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Golden Ages:

Are we ever aware of a “golden age” when we are living in the midst of one? Did the Greek citizens who attended plays by Aeschylus, Euripides and Sophocles say to themselves and each other, “Oh, goodness, aren’t we fortunate to be living in the first real golden age of literature as represented by the three playwrights whose work we are blessed to see during our lifetime?” I rather doubt it. Or did the citizens of Venice, while viewing paintings by Titian, Tintoretto and Veronese in 16th century Italy realize that they, too, were living in a golden age of painting that would later be designated as the High Renaissance? Again, it is unlikely that these viewers fully comprehended the geniuses they were fortunate enough to have as contemporaries.

Of course, by definition, it is rare for anyone to be fortunate enough to live in a “golden age” of any kind. Between the flowering of Greece and 15th – 16th Century Italy was a long period, not necessarily a “dark age,” but not a period in which a group of artists emerged to define a brief era as the Greek tragedians and Renaissance painters so accomplished.

No, “golden ages” are few and far between, and are, it would seem, often the result of blind chance, serendipity, or random fate, however one sees it. Thus, for another example, the convergence in Paris of the profusion of talented artists in the first two decades of the 20th century was extraordinary, truly a mysterious and glorious mutual attraction of astonishing and innovative talents perhaps unique in history. The Renaissance parties were magnificent and stylistically different but they were perhaps not as wildly divergent as the set of painters represented by Picasso, Ernst, Chagall, Manet, Modigliani, Miro, Marcel Cuchamp, Brancusi, Gris, Giacometti, and Pascin.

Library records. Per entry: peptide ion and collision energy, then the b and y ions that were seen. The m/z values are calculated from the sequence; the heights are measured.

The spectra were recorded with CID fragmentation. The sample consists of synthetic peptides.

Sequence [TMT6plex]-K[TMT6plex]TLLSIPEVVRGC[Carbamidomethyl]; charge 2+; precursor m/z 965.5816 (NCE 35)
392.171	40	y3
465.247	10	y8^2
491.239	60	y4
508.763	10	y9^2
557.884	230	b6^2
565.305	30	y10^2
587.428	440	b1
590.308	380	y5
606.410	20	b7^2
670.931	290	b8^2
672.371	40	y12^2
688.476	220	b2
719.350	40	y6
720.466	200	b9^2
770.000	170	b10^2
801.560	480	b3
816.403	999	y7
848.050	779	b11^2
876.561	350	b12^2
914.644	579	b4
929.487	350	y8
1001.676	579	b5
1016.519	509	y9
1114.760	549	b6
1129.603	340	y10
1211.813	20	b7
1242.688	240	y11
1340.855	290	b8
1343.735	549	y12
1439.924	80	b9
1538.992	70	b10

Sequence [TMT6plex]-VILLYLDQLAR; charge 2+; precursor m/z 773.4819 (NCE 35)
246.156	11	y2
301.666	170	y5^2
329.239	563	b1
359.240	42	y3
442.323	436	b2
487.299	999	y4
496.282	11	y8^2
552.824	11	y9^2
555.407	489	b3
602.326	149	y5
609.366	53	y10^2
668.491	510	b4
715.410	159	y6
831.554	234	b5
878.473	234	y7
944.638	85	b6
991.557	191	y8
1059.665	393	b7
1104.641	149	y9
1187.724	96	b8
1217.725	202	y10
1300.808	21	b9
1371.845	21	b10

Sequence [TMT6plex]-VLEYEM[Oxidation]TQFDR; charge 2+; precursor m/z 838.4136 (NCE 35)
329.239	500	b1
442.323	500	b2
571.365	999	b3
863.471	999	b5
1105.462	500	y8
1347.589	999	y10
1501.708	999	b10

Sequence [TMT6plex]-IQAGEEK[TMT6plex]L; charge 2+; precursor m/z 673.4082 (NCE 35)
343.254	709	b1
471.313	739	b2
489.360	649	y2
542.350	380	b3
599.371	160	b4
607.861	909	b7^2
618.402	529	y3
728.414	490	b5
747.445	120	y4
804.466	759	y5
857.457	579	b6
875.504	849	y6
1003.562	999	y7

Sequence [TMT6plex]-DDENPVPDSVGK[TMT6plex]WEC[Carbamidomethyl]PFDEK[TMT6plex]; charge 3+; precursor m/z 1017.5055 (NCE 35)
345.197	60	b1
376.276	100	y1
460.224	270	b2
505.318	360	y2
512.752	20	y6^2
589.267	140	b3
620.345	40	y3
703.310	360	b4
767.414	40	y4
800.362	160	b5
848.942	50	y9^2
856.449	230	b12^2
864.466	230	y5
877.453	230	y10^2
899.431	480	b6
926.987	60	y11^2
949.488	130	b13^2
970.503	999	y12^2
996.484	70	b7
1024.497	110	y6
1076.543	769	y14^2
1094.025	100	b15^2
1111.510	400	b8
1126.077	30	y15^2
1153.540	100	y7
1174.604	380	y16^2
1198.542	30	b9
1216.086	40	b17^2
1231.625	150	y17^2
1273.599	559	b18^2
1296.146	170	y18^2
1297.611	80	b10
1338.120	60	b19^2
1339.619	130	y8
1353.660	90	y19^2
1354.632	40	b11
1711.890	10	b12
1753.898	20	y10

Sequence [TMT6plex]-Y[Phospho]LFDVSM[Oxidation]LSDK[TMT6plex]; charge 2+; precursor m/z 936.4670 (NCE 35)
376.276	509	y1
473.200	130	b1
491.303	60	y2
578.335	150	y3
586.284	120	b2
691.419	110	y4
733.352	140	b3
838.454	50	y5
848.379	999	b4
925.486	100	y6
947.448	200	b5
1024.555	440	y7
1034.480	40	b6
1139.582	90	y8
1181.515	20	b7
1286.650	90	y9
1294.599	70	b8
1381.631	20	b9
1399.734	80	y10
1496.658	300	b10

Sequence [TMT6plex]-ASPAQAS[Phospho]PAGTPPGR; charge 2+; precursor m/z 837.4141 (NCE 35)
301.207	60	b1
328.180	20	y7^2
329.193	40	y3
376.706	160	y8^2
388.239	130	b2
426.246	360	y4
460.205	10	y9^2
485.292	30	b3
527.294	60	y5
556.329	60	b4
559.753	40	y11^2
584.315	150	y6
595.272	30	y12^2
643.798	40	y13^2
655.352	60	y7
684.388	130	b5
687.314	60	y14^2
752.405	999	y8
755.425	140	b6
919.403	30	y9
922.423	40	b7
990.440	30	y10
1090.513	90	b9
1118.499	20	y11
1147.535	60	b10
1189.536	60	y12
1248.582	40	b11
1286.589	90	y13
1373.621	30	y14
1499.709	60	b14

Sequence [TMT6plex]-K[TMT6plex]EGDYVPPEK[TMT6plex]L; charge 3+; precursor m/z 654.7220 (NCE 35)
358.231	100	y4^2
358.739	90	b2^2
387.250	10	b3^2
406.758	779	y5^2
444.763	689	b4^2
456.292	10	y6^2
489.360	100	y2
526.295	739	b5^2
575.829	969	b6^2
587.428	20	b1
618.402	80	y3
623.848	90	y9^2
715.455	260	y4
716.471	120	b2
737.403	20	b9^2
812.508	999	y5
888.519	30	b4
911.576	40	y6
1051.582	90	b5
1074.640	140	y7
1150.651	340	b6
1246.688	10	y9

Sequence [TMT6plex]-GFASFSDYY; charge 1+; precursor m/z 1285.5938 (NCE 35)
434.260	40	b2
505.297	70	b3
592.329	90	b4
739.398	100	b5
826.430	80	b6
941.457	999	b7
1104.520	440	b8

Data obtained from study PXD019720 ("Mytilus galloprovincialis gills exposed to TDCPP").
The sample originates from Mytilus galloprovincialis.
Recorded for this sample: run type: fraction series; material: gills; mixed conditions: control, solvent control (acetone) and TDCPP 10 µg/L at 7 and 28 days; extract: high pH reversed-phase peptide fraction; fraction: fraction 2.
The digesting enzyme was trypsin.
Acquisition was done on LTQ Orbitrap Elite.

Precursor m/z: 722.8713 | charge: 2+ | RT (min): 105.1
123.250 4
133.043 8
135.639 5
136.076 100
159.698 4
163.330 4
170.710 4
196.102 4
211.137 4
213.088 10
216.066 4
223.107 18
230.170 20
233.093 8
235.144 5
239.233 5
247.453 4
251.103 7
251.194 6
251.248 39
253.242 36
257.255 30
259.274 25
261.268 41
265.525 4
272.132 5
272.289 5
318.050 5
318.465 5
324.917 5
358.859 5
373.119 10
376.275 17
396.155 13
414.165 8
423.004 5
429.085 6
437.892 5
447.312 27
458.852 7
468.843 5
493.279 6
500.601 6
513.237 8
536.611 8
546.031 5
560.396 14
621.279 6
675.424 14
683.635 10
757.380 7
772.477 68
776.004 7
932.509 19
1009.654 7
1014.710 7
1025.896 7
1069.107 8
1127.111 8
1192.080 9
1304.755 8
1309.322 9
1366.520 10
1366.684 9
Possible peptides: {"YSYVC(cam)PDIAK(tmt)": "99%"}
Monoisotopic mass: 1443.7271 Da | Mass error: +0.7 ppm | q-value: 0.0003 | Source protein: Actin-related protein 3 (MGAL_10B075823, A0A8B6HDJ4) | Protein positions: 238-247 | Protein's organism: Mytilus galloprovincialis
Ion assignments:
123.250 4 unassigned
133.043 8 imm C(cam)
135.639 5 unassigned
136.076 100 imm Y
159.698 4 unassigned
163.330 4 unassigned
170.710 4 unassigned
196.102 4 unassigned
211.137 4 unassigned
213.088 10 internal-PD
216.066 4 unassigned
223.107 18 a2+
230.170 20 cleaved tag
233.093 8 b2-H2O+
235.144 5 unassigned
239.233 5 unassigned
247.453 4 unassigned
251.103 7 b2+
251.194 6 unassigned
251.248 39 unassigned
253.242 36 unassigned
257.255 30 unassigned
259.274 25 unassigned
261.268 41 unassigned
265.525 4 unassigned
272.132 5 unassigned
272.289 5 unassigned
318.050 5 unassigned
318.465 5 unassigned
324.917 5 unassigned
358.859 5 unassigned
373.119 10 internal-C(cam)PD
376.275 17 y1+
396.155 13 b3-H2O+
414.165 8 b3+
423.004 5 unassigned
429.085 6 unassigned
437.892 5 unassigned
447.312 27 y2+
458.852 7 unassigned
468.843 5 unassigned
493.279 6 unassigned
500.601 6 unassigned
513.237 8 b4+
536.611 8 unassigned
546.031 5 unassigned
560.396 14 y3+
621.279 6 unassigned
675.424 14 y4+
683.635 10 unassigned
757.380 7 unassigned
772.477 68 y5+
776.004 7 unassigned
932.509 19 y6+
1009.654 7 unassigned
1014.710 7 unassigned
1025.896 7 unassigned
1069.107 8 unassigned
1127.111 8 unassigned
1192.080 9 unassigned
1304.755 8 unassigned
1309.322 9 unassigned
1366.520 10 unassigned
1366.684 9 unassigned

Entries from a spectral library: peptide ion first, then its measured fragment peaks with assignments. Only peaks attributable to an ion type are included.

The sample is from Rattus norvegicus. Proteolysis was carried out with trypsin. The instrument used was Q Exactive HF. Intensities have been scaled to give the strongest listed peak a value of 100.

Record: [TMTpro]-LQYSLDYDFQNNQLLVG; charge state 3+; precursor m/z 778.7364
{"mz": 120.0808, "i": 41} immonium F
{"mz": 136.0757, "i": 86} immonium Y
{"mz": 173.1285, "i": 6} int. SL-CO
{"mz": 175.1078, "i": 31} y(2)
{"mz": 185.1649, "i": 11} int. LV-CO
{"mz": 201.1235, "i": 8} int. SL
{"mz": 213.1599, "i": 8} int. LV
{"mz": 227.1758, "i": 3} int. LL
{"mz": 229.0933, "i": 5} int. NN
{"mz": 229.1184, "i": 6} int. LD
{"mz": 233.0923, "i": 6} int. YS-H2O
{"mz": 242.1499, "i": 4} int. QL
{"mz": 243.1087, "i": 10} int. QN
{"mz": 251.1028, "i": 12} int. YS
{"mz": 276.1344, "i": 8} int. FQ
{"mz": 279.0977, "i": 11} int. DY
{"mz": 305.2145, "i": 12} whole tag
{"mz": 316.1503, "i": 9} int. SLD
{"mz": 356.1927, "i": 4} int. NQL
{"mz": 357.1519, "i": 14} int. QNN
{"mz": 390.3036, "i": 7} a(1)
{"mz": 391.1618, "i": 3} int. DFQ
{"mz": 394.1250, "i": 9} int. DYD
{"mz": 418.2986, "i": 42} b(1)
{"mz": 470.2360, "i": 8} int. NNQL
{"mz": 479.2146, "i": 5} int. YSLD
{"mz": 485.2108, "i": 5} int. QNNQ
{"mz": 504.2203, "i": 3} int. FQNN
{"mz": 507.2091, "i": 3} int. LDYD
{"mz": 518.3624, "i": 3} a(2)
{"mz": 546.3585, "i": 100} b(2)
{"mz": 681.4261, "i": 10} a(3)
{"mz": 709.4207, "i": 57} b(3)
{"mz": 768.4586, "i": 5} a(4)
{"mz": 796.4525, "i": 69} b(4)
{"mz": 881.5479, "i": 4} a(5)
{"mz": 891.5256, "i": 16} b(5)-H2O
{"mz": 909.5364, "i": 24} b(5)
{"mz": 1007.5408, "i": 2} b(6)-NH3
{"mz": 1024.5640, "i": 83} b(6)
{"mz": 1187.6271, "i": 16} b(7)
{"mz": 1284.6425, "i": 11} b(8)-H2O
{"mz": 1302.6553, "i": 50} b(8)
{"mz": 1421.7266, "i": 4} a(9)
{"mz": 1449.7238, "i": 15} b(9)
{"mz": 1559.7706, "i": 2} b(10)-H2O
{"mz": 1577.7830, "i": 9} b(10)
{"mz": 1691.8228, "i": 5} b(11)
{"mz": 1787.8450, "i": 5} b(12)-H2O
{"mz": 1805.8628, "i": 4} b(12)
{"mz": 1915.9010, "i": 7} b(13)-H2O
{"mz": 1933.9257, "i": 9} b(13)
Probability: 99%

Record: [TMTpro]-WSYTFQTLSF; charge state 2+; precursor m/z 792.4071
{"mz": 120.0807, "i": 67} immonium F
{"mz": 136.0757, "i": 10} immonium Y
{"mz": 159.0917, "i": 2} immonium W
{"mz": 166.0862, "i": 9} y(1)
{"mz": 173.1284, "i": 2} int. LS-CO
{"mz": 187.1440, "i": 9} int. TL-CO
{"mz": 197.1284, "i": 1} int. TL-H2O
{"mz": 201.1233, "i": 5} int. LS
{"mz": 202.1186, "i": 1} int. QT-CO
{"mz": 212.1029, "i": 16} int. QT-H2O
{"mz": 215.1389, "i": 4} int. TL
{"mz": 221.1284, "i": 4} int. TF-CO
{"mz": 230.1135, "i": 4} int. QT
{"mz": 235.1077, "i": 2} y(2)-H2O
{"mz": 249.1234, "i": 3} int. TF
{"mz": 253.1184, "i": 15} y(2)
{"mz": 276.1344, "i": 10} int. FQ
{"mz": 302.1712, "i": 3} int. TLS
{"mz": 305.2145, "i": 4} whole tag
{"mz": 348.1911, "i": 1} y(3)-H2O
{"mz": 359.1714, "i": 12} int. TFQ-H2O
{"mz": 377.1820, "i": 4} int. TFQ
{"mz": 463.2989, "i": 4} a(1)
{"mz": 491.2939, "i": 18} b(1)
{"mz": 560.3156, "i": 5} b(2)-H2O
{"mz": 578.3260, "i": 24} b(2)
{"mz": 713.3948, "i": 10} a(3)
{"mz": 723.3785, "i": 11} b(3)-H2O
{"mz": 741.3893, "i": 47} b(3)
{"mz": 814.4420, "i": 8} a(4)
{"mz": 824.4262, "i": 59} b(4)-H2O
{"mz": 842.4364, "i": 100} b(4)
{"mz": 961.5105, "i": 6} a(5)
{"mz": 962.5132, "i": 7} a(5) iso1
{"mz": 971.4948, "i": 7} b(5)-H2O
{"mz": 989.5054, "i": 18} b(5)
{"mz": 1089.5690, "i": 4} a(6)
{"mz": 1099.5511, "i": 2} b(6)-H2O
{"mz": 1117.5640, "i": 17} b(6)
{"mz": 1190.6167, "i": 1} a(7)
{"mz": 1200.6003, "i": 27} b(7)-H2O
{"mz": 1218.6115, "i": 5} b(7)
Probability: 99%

And in this early 20th century milieu, I think many people, including the artists themselves, were aware of being part of a revolutionary once-in-a-century or even millennium movement. This was so in 1900-1930 because it was not just a movement of painters; it involved all the arts: writers such as Joyce, Yeats, Pound, and Eliot; dancers such as Nijinsky, Pavlova and Karalli; composers such as Stravinsky, Schoenberg, and Hindemith.

And what of the United States? Well, I believe we have had several golden, or perhaps, “silver ages” (eras perhaps not quite as dramatic or comprehensive as, say, a classical Greece or Renaissance Italy). Our eras would certainly include: a) the “literary flowering of New England,” as Van Wyck Brooks labeled it: the era in writing of Melville, Hawthorne, Dickinson, James, b) the spontaneous birth of New Orleans Jazz in the early 1900s: The age of King Oliver, Jelly Roll Morton, Louis Armstrong, Johnnie Dodds, George Lewis, Kid Ory, et al.

c) The Broadway musicals ranging from progenitors such as Rudolph Friml, Victor Herbert, and Sigmund Romberg in the 1920s and ‘30s to the full and mature and brilliant expressions of Rodgers and Hart, Rodgers and Hammerstein, Jerome Kern, Lerner and Lowe, Stephen Sondheim, and Leonard Bernstein, in the 1940s and ‘50s.

So what of the past 50 years? Are we too close to see? Were the Beatles the beginning of such an era? The Beat poets or the Black Mountain poets?

Somehow, I don’t think so, but that may well be what one would expect from a history major who is tempted to think that things aren’t as wonderful today as in the “good old days,” or as this or that “golden age.”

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